The Universal Republic.

A poem by Victor Marie Hugo

("Temps futurs.")

[Part "Lux," Jersey, Dec. 16-20, 1853.]


O vision of the coming time!
When man has 'scaped the trackless slime
And reached the desert spring;
When sands are crossed, the sward invites
The worn to rest 'mid rare delights
And gratefully to sing.

E'en now the eye that's levelled high,
Though dimly, can the hope espy

So solid soon, one day;
For every chain must then be broke,
And hatred none will dare evoke,
And June shall scatter May.

E'en now amid our misery
The germ of Union many see,
And through the hedge of thorn,
Like to a bee that dawn awakes,
On, Progress strides o'er shattered stakes,
With solemn, scathing scorn.

Behold the blackness shrink, and flee!
Behold the world rise up so free
Of coroneted things!
Whilst o'er the distant youthful States,
Like Amazonian bosom-plates,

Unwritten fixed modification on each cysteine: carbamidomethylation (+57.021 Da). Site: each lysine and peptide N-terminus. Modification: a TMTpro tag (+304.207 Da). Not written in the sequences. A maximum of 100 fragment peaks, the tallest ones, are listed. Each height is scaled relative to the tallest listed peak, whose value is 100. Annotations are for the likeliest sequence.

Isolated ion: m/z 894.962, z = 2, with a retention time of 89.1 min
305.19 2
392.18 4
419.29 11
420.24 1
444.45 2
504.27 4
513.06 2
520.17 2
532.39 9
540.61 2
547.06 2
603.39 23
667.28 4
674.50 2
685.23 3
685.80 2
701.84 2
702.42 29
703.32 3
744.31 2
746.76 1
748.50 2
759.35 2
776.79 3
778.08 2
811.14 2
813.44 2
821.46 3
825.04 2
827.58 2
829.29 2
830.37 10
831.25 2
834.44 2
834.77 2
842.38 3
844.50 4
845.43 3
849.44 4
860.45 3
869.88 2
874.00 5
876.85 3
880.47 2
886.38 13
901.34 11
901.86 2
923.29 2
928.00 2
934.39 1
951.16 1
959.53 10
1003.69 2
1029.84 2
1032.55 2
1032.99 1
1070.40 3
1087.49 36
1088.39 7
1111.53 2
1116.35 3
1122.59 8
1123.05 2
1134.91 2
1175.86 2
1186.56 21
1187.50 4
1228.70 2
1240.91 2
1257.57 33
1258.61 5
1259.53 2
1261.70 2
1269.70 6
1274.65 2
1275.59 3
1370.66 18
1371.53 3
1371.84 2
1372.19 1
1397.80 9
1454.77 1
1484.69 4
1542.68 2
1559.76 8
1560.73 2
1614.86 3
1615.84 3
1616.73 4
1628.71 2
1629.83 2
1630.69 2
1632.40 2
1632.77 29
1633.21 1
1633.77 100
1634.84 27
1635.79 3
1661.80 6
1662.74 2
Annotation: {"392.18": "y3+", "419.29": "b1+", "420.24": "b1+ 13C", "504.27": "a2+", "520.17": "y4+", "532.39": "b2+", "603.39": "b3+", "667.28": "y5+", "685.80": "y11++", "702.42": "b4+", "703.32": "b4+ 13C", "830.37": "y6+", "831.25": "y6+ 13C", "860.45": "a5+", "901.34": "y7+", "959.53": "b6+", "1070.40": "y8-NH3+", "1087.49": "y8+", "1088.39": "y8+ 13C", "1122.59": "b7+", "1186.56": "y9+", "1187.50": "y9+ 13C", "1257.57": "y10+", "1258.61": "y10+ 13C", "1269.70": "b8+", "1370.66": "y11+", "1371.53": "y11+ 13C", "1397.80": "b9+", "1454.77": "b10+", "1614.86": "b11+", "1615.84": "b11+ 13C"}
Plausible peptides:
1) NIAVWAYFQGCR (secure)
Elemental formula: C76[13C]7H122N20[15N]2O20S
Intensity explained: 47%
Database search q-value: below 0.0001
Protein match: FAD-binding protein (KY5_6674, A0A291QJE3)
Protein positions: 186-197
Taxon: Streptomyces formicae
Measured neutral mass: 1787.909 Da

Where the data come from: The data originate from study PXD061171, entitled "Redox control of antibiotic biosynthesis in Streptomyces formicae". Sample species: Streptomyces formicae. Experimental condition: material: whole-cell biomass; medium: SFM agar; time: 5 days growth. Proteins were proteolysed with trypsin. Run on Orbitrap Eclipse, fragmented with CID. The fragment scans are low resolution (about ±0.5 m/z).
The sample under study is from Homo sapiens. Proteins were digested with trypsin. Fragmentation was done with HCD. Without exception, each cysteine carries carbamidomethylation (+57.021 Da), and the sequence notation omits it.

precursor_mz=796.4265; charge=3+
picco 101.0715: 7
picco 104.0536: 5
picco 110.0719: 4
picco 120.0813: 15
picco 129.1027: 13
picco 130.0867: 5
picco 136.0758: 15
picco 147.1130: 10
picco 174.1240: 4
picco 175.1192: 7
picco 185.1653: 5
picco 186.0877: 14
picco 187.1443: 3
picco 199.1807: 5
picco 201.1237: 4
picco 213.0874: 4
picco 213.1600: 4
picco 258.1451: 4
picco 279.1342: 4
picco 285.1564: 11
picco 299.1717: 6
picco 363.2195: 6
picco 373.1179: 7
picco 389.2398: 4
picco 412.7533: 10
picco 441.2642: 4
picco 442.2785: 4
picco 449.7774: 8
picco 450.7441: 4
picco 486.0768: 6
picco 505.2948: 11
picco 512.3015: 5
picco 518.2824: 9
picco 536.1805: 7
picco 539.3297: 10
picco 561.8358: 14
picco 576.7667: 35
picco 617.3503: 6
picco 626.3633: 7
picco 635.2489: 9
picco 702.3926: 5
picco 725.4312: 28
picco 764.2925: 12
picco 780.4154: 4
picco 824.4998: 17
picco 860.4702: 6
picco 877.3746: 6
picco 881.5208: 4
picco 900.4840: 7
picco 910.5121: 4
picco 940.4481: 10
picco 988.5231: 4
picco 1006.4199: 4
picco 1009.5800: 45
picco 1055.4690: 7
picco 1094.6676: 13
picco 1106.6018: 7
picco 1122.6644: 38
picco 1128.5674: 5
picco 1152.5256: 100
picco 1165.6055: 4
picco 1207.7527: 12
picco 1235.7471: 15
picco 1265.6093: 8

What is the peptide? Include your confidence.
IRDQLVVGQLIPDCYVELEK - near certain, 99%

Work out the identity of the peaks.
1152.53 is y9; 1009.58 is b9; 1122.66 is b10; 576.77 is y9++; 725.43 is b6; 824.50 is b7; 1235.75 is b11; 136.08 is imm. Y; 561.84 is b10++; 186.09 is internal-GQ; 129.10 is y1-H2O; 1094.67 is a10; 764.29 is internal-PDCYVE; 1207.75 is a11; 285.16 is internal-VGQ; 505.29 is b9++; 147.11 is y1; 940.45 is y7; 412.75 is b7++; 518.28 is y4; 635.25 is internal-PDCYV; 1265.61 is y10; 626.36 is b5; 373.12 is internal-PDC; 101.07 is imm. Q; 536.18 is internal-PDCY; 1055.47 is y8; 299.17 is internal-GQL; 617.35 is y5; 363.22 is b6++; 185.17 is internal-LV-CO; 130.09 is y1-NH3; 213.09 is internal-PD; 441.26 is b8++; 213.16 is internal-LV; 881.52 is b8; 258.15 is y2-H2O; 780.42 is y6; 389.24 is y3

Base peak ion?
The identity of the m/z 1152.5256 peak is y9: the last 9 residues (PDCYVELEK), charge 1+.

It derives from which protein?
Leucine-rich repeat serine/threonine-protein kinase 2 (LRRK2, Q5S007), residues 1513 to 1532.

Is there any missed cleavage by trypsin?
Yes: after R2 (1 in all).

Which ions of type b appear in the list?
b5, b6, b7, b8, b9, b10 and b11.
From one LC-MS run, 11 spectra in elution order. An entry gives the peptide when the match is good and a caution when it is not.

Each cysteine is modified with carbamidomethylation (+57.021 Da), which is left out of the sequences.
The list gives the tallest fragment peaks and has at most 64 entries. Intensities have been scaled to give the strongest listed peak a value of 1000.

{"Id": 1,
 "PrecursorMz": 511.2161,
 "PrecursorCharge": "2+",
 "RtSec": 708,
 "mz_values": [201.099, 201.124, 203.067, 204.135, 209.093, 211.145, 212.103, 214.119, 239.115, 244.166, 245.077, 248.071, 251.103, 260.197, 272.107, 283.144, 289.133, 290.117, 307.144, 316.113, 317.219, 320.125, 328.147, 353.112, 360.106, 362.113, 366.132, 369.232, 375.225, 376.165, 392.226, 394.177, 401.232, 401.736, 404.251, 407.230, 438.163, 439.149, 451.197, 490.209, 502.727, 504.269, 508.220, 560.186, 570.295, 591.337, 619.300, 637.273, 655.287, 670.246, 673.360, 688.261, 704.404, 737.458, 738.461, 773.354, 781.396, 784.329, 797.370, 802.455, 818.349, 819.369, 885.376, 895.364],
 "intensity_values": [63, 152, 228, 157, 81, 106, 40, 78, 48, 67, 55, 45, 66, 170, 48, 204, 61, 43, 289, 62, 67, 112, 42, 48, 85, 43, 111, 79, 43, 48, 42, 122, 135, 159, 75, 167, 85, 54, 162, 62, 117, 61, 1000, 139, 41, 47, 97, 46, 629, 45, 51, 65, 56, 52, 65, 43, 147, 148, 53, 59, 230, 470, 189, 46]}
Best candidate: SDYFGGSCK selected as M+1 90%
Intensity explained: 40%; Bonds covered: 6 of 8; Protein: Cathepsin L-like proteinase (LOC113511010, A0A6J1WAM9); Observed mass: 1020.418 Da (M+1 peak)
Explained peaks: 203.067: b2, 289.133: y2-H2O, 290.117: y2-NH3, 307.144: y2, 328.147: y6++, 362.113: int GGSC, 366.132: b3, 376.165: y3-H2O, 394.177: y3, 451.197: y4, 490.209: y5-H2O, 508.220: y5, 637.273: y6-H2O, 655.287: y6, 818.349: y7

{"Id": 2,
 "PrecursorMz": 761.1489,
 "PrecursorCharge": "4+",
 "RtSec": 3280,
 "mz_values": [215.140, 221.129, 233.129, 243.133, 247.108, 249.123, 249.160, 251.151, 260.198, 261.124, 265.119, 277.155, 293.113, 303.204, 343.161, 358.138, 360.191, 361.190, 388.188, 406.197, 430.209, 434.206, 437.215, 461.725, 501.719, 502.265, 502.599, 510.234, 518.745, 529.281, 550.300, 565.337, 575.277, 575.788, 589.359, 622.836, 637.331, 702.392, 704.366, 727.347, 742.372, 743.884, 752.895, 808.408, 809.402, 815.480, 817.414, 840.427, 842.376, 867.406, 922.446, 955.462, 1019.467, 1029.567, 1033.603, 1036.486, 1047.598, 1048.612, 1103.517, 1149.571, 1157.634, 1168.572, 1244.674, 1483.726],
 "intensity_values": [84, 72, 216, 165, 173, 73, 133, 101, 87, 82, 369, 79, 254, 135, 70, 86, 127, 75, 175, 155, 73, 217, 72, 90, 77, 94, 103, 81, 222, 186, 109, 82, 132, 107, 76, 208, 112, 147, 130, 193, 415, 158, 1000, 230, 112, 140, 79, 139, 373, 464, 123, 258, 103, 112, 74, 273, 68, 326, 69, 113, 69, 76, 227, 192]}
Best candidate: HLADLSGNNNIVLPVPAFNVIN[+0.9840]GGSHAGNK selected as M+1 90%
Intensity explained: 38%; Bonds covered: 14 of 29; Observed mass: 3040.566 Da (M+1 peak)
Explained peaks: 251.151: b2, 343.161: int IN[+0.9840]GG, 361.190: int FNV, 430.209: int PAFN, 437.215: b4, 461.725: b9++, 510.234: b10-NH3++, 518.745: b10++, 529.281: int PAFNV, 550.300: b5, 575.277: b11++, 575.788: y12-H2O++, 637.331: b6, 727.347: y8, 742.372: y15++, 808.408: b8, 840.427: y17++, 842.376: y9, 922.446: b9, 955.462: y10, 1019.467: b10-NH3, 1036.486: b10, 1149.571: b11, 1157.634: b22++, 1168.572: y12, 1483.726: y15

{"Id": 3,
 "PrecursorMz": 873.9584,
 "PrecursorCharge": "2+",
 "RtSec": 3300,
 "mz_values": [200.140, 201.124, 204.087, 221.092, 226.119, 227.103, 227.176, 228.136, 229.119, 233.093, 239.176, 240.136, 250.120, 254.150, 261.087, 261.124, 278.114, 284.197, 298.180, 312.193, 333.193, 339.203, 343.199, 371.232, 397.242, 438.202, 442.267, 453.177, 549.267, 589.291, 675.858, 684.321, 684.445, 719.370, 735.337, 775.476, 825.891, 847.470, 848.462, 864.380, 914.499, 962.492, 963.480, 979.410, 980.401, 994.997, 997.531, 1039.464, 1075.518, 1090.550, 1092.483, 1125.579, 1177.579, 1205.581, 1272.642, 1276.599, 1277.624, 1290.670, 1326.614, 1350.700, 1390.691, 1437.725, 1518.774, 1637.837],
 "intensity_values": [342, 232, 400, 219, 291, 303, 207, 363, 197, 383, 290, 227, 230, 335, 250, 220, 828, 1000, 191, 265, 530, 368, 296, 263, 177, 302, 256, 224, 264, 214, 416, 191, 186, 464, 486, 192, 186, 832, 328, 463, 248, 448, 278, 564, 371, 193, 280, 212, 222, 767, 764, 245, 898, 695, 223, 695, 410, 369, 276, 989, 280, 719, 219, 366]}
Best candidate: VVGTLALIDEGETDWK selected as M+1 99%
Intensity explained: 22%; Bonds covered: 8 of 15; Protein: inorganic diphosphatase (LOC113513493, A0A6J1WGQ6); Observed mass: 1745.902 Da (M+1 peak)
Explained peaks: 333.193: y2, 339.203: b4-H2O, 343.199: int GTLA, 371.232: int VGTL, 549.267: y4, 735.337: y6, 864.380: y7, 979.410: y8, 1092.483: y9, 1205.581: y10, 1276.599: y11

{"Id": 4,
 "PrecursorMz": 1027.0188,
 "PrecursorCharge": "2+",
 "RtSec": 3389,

Spread Freedom's shielding wings.

Ye, liberated lands, we hail!
Your sails are whole despite the gale!
Your masts are firm, and will not fail -
The triumph follows pain!
Hear forges roar! the hammer clanks -
It beats the time to nations' thanks -
At last, a peaceful strain!

'Tis rust, not gore, that gnaws the guns,
And shattered shells are but the runs
Where warring insects cope;
And all the headsman's racks and blades
And pincers, tools of tyrants' aids,
Are buried with the rope.

Upon the sky-line glows i' the dark
The Sun that now is but a spark;
But soon will be unfurled -
The glorious banner of us all,
The flag that rises ne'er to fall,
Republic of the World!

Reader Comments

Tell us what you think of 'The Universal Republic.' by Victor Marie Hugo

comments powered by Disqus

Home | Search | About this website | Contact | Privacy Policy